Garage Organizing Tips
If your garage serves as a catchall for anything that doesn’t fit within the four walls of your home then you’re not alone. Many suffer from “functional garage envy.” You know you have it if you get a little misty eyed when your friends or neighbors open their garage door to reveal its perfectly organized, clean and relatively barren interior. Luckily their little slice of heaven isn’t out of reach.
With help from Matt Baier, a professional organizer from Stamford, Connecticut, we’re spilling trade secrets that will help get even the messiest of garages organized so you can make sense of what you have, put the contents to good use, and maybe even get your car in there.
Here are 4 simple steps to garage organization success:
Step 1: What’s in there anyway? In order to get your garage into tip-top shape we’re going to have to take a peak under the covers. That means emptying the contents. Yes, all of it. Trust us, it won’t be as painful as you think. Remove and sort items, designating an area in your driveway for each category they fall into (for example: gardening; tools; toys; holiday decorations, etc). Include an area for items that you plan to donate and be sure to have trash cans on hand for anything that’s past its prime.
Step 2: Keep it simple and don’t over-spend on organizing systems. While we would never dispute their charming good looks, organizing systems are a surefire way to run a big tab at the home improvement store. Instead, make use of items you already have on hand. Take sports equipment for example. Yes, there are beautiful expensive racks for sports equipment, but they’re not always user friendly or adequate in size. Instead, use a large box for balls. A tall plastic paint bucket works great as a holder for baseball bats and lacrosse sticks. And a simple bike rack is more likely to be used than one of those cool bike suspensions systems. Everything else can usually be contained in simple bins on inexpensive shelves.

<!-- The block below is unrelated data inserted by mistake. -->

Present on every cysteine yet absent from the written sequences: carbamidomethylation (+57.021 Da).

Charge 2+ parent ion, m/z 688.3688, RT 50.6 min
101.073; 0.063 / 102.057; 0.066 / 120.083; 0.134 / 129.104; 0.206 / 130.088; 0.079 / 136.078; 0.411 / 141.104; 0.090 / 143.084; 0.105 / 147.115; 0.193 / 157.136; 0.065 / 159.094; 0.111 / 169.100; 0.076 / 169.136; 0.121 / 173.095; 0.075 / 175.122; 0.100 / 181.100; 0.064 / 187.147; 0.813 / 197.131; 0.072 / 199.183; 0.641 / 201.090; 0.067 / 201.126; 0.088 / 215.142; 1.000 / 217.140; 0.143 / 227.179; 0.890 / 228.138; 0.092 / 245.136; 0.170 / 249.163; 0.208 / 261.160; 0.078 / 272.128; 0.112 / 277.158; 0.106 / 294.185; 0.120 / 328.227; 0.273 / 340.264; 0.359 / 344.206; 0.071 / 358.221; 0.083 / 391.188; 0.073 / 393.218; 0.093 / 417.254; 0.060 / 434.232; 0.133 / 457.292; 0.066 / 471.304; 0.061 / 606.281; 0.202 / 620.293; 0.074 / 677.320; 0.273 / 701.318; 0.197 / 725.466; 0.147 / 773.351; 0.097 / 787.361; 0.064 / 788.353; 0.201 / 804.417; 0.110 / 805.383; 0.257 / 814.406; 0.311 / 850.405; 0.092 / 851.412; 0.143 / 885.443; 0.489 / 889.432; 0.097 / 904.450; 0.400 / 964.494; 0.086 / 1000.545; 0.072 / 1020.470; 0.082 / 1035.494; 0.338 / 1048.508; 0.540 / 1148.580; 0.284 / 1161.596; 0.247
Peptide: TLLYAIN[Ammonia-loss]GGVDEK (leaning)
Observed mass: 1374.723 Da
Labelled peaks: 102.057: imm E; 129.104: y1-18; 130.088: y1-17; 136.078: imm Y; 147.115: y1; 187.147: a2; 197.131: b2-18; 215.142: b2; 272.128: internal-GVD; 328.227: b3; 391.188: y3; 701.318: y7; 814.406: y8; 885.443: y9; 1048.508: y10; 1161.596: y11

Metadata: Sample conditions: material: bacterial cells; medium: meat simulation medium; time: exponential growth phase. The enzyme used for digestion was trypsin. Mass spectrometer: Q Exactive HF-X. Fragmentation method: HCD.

Step 3: Frequency Merits Facility. Devote prime real estate to the activities you do most. For example, you may not consider recycling a valuable activity, but you have to deal with it on a very regular basis. For that reason make it as easy on yourself as possible. Keep bins front and center within easy reach. Keep an open surface for bundling newspapers and cardboard. Camping equipment, on the other hand, can go up on the top shelf.
Step 4: Exit Zones. Are you making it easy to get rid of stuff? If not, that may explain why things are piling up. Devote a bottom shelf to collecting donation items. That way, if you plan on swinging by Goodwill, you only have one place to look.